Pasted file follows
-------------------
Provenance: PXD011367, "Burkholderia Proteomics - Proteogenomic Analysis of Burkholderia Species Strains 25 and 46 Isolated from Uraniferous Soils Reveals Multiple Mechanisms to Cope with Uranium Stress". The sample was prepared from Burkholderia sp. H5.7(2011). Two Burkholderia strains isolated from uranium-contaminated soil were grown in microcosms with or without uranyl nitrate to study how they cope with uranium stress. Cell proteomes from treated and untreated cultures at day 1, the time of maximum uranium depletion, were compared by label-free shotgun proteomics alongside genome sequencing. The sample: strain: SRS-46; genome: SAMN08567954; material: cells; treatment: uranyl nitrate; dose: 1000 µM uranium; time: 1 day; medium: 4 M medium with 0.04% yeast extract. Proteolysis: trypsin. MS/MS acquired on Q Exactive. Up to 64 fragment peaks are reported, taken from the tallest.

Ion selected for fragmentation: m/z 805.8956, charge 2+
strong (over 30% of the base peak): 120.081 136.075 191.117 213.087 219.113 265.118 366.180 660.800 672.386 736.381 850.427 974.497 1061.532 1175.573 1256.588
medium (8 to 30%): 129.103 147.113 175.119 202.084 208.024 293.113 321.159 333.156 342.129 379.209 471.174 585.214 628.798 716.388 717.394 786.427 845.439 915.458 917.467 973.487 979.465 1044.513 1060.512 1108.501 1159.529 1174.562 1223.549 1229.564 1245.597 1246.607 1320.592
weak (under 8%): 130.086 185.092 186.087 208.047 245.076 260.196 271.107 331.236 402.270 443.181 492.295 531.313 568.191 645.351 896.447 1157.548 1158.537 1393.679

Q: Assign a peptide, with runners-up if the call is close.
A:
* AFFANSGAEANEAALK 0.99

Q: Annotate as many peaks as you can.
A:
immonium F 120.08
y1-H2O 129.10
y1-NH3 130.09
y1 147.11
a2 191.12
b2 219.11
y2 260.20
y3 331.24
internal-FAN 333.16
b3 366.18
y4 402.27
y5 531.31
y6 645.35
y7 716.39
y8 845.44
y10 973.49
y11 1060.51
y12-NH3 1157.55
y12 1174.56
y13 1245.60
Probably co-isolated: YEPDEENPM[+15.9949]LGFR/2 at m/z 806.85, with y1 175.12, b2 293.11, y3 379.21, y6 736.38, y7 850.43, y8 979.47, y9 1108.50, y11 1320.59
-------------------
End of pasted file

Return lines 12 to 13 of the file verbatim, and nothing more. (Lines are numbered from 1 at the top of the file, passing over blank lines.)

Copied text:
y1-H2O 129.10
y1-NH3 130.09